I’ll say that again because though fun at first it’s one of my major issues with the game. I could beat a Big Daddy to death with a wrench. And if I liked, I could do it at the very start of the game without any tonics, plasmids, or even health packs. BioShock is a survival horror but theirs no punishment for not surviving. Every time I bit the bullet (or drill in most cases early on) I’d just warp back to a Vita-Chamber, some times in the very same room I died in. Unfortunately, this makes the game piss easy and everything that was scary or deadly turned into minor annoyances which is a real shame considering how well the beginning presentation of the game generated a horror atmosphere I hadn’t experienced since Doom 3.
Nearly everyone I encountered was a demented Splicer (ADAM addicts), Little Sister (ADAM harvesters), or Big Daddy (Little Sister protector). Splicers made up the buck of my combat experiences and provided little challenge, even in the later levels. While there were several different models and voices for them, their actual fighting styles consisted of only 3 or 4 types, each of which was quite powerful when first introduced, but quickly became bugs under my feet that insisted on being crushed. Big Daddy’s on the other hand were a much greater challenge I welcomed it every chance I got. On each level there were two or three of them lurking with a Little Sister. Once the Big Daddy is defeated, the Little Sister is helpless.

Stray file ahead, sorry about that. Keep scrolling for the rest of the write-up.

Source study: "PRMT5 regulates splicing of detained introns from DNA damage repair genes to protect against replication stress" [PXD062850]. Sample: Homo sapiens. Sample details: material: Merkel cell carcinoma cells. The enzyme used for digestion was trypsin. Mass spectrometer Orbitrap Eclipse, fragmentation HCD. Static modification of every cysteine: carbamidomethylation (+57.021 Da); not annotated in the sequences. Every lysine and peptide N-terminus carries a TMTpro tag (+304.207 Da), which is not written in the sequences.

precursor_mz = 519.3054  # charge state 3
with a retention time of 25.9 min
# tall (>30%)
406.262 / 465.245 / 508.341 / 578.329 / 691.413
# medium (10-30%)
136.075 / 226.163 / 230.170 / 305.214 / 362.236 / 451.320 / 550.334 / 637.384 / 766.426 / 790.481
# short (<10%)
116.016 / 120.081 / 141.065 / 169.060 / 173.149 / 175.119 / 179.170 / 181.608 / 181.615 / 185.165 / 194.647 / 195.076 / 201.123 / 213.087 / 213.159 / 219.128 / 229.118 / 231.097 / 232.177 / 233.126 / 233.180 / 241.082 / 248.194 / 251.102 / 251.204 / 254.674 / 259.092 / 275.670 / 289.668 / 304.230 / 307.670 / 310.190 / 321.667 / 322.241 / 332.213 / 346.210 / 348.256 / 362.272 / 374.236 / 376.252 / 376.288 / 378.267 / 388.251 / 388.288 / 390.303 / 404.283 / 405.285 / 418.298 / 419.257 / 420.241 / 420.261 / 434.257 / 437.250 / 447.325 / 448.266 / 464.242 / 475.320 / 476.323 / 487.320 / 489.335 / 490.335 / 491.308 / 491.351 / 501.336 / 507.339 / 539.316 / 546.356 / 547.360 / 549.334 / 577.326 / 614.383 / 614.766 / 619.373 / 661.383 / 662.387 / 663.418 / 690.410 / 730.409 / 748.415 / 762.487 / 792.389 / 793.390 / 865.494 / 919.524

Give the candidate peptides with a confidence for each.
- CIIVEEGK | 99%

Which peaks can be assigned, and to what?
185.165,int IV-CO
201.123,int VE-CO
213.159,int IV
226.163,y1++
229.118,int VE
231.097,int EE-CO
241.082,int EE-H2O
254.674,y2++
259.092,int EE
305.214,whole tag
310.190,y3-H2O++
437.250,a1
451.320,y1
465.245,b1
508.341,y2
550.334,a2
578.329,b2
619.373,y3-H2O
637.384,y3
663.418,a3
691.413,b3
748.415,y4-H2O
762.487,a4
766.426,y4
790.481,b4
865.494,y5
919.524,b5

This is where the games very basic good/evil system comes into play. You have a choice of harvesting the Little Sister for mass amounts of ADAM, which kills her in the process, or saving her, which yields much less ADAM but allows her to live. While I may be an evil bastard in Oblivion and Fable, I just can’t bring myself me suck the life out of a little girl for profit. Every time you save all the Little Sisters in a level, they leave you a gift with extra ADAM, money, and bullets to help you on your way. Despite receiving a lack of ADAM I didn’t really feel like I was so limited that I ever had to harvest a Little Sister so there wasn’t much of a crux to the whole moral choice.